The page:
New partnership looks at oil, gas marine life

NEW environmentally friendly ways to deal with ageing oil and gas infrastructure in the Gippsland Basin are being investigated, as regulators ramp up compliance and enforcement strategies around unused and ‘end-of-life’ subsea facilities.

Alternative methods to removing subsea infrastructure could save the industry significant costs, with decommissioning a major financial burden to energy companies.

According to a 2018 federal government paper, many of the country’s approximately 136 fixed facilities (including pipelines) are likely to begin decommissioning in the coming decade, representing a cost of nearly $28 billion over the next 50 years.

The issue was brought to a head in 2019, when then federal Minister for Resources and Northern Australia Matt Canavan issued oil and gas regulator NOPSEMA with a statement of expectations to ensure offshore petroleum companies removed all unused property and equipment, and maintain it in good condition until then.

NOPSEMA chief executive Stuart Smith revealed in its 2020 bulletin that it had already uncovered “a number” of Australian cases where acceptable maintenance requirements had not been undertaken, and warned offshore companies to understand their requirements.

Now, an innovative partnership between Cooper Energy, Deakin University and the Australia Institute of Marine Science is investigating the marine value of Cooper’s Bass Strait’s subsea facilities to determine whether they can be left in place, rather than removed.

The study involves the analysis of existing underwater video footage of the subsea equipment collected over 13 years, and looks at aspects of fish residency, diversity and abundance.

The Gippsland Basin has a substantial amount of infrastructure about 53 kilometres offshore that is about to come to the end of its field life, including Cooper Energy’s 13km of seabed flowlines and 10km of umbilical control cables off the coast of Cape Conran, and used to connect subsea wells and equipment.

Researchers have found that since its construction, the equipment has collected an abundance of sponges, coral and fish that have built habitats in the same way often found around wharves and sunken wrecks.

If found to be a suitable alternative to removal, the study could be good news for other local operators who own ageing infrastructure – much of which has been in operation since the 1960s – that is coming to its end of life and will soon have to be decommissioned.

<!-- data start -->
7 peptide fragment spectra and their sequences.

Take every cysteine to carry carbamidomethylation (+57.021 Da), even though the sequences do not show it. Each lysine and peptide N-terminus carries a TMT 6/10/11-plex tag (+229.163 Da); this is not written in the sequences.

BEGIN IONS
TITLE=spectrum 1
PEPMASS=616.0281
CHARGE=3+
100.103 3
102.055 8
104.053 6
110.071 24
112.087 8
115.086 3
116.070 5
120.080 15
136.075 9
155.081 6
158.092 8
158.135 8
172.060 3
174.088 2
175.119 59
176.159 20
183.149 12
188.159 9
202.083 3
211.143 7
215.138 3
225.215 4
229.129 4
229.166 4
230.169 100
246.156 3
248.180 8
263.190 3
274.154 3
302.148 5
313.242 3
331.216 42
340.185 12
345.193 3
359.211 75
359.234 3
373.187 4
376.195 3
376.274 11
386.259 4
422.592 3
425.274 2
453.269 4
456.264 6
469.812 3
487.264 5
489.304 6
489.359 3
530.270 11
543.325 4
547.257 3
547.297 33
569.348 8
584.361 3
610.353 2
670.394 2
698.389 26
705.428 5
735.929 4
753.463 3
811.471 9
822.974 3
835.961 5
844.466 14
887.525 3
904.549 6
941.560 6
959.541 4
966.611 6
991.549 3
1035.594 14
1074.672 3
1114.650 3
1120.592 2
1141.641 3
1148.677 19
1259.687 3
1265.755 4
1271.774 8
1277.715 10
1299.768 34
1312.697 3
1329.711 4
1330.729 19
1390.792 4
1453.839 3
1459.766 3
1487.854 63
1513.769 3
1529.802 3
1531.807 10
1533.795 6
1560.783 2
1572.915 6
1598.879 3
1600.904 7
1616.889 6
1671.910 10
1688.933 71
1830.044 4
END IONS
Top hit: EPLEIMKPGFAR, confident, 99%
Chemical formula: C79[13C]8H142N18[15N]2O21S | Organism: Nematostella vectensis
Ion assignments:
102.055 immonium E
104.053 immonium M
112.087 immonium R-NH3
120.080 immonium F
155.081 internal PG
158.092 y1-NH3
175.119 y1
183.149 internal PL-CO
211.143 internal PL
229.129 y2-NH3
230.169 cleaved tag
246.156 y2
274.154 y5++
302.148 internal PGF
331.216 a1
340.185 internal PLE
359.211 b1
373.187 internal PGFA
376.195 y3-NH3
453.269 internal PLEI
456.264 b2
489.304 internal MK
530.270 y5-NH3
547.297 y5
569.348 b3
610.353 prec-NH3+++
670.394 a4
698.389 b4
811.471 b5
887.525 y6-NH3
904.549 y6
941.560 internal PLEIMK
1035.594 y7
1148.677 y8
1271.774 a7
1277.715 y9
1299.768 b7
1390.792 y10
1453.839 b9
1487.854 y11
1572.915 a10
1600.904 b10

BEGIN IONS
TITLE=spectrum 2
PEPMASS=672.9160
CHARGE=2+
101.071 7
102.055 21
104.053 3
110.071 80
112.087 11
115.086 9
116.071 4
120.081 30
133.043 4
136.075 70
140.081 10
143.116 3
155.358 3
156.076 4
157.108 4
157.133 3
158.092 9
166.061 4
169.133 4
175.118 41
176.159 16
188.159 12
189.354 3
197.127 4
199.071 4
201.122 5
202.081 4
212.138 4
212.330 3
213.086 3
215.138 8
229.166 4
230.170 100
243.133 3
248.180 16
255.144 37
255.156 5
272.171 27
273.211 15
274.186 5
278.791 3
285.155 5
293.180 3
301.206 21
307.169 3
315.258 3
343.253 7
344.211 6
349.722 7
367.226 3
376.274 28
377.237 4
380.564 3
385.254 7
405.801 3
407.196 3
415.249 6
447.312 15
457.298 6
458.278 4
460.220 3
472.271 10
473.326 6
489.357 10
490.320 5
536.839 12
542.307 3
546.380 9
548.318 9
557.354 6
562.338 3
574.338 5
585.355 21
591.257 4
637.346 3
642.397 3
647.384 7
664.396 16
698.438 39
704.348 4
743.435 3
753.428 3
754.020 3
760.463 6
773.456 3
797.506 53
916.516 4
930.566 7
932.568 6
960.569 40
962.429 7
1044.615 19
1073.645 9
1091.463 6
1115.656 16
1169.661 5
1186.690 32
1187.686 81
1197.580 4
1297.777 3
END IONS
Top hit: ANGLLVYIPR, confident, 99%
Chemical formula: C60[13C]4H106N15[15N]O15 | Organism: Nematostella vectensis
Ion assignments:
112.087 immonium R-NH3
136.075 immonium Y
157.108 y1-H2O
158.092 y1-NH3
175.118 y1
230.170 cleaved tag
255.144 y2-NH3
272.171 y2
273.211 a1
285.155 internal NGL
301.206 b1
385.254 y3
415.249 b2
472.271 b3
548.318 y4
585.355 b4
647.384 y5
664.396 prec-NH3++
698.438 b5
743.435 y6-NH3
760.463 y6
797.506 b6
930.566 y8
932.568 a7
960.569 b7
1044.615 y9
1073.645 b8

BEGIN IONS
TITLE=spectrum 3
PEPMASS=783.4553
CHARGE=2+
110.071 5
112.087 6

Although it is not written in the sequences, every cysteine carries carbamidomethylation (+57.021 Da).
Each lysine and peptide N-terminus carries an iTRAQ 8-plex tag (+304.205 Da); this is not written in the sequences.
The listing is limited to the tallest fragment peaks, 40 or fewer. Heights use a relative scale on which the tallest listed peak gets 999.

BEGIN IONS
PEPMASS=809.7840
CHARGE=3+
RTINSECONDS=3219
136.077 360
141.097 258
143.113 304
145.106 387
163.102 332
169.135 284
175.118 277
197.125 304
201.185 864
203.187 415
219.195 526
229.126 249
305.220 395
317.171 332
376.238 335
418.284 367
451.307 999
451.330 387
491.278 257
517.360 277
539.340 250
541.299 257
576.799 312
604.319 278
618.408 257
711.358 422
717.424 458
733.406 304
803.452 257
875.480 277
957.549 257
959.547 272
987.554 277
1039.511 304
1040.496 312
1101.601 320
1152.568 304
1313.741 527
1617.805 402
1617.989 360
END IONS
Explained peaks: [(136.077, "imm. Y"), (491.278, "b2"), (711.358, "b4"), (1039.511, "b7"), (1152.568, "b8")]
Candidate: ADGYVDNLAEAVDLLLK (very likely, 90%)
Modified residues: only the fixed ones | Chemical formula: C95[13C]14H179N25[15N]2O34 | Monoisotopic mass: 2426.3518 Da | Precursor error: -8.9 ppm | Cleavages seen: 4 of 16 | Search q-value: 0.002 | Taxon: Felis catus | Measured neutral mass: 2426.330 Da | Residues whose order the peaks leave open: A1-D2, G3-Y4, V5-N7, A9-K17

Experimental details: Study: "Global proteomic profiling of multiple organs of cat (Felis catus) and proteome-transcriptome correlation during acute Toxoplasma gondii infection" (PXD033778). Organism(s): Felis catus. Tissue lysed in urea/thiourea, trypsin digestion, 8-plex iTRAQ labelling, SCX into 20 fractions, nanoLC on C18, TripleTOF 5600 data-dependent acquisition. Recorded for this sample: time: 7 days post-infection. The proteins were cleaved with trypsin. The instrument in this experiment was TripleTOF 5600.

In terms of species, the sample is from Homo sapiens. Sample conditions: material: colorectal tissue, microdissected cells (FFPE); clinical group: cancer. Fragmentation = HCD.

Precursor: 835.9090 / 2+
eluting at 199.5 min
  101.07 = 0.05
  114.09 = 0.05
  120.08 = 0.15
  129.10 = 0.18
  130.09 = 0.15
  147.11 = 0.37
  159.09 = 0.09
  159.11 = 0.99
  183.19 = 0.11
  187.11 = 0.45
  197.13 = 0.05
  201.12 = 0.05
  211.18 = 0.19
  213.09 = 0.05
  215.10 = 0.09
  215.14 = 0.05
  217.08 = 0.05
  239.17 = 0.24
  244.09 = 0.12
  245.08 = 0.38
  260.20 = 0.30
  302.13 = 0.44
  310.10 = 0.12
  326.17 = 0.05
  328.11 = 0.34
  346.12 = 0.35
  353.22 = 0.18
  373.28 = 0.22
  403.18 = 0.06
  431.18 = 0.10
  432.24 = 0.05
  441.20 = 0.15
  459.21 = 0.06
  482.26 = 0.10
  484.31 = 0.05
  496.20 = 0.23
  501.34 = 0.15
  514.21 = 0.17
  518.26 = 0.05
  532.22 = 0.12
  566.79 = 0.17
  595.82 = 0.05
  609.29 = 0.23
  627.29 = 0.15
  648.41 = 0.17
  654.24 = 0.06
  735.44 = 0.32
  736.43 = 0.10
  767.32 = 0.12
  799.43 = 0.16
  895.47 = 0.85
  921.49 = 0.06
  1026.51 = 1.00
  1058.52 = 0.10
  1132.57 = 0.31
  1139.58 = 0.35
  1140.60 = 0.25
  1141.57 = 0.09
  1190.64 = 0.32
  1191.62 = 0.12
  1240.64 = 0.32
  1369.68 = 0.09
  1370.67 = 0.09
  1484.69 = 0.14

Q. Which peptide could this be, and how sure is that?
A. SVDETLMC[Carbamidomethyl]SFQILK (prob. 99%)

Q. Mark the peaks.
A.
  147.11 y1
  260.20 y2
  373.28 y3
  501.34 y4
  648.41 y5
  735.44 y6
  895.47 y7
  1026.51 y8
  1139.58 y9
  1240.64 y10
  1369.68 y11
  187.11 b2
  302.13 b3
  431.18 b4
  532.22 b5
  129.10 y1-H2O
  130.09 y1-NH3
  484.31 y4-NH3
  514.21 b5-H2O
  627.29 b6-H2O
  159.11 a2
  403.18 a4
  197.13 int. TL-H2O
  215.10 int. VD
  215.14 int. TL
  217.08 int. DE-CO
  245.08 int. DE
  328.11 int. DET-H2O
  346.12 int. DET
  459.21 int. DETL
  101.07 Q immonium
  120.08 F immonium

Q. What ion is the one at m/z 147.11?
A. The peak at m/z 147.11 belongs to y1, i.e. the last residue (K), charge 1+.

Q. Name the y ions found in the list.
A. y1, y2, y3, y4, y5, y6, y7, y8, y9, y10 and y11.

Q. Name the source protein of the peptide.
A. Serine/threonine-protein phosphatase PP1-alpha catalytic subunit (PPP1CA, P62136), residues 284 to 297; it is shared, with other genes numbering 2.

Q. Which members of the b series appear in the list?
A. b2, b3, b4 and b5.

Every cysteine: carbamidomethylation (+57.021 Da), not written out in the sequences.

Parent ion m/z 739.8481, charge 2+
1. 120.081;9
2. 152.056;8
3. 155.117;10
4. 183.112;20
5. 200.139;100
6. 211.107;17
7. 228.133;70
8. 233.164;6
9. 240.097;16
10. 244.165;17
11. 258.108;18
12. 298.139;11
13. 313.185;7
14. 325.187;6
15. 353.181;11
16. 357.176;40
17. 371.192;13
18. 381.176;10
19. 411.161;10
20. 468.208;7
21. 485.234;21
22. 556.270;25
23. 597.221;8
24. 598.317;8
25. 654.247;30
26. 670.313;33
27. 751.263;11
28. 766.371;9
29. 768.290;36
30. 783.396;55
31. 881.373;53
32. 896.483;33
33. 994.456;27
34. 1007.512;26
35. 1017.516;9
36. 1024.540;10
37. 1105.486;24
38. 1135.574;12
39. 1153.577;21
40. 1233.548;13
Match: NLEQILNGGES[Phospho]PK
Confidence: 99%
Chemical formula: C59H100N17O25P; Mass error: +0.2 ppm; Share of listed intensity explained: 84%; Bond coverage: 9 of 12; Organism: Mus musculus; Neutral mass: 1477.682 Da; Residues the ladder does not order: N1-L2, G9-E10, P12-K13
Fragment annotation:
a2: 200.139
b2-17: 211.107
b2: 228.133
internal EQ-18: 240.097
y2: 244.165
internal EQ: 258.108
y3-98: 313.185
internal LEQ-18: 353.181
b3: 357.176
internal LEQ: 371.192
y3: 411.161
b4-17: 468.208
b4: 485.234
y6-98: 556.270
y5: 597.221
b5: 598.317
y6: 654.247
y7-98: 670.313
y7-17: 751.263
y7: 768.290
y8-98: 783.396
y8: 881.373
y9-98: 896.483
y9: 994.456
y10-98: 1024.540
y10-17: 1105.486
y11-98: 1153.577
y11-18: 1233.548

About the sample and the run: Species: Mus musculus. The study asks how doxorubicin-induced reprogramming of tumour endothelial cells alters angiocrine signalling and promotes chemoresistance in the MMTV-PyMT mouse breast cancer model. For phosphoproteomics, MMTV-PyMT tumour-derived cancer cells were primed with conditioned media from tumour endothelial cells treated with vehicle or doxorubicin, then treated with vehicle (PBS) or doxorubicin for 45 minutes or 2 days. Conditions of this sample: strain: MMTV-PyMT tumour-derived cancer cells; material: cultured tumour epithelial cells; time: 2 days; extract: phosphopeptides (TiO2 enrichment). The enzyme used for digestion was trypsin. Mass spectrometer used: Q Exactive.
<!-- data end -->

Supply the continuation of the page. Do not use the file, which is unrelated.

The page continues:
Cooper Energy general manager for health, safety, environment and community and Technical Services, Iain MacDougall, said while the study was only relevant to Cooper Energy’s situation because of its specific subsea infrastructure, he acknowledged it may have the potential to pave the way for more research by other offshore companies.

Cooper Energy managing director David Maxwell said the study into the environmental value of subsea facilities would be one of the first of its kind in Australian temperate waters in offshore Victoria.

It is expected to begin in the next three months and last for about six months.

Built structures and equipment in the ocean environment are often colonised by marine life, providing hard surfaces for sessile organisms such as sponges, as well as habitat for fish.

There is also evidence of pipelines acting as feeding pathways for seals.

Deakin University Associate Professor in Marine Science, Dr Daniel Ierodiaconou, said the partnership could deliver independent, evidence-based scientific advice that enhanced environmental knowledge in driving environmental stewardship in areas of industrial use and beyond.

In March a NOPSEMA spokesperson told the Gippsland Times when any piece of property or equipment used in offshore operations was no longer used, it must be removed, and until that time, be maintained in good condition and repair to ensure its eventual removal.

“In situations where production operations have been temporarily suspended, all property and equipment must continue to be maintained in good condition and repair,” the spokesperson said.

“NOPSEMA will not allow property and equipment to be left to rust and degrade to a point where it becomes a risk to the safety of the workforce when it is used again and-or its removal becomes impossible.

“NOPSEMA has always required petroleum companies to demonstrate how they will maintain and remove all property and equipment.

“A plan must be in place to remove, in a timely manner, all property and equipment when it will no longer be used.

“If removal is to be delayed, or full removal is not practicable, then alternative arrangements must be demonstrated to, and approved by, NOPSEMA to deliver equal or better environmental outcomes, and can be done safely.”

The spokesperson said if a petroleum company did not comply with the legislative requirement to maintain and remove property and equipment, then it would be viewed as “an offence of strict liability and NOPSEMA may seek to prosecute and have civil or criminal penalties applied”.

“Where needed, NOPSEMA will take enforcement action including directing the responsible, or formerly responsible, petroleum company to remove all property and equipment.”

A number of aging platforms are no longer operational in Bass Strait – and some haven’t been for years.

Esso currently has its Gippsland assets on the market, and it is unclear what will happen to these platforms as part of the terms of any potential sale.

Esso is currently undertaking work to plug and abandon the five Whiting platform wells, with the Seahorse-Tarwhine plug and abandonment campaign beginning this month.